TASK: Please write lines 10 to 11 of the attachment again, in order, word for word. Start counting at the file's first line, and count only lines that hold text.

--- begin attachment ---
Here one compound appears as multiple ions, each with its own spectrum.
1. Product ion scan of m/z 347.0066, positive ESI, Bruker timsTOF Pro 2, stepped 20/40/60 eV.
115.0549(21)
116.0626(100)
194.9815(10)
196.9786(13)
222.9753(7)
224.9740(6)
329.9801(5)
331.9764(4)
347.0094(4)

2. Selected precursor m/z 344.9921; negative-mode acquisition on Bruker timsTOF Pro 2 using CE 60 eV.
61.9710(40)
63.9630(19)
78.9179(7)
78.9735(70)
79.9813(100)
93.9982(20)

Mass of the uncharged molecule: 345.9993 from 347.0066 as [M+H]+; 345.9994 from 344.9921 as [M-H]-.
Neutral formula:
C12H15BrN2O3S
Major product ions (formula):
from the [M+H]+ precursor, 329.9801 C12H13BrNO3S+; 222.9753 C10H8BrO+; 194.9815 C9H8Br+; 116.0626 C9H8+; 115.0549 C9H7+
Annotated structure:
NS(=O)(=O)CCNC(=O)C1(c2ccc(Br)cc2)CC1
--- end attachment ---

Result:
331.9764(4)
347.0094(4)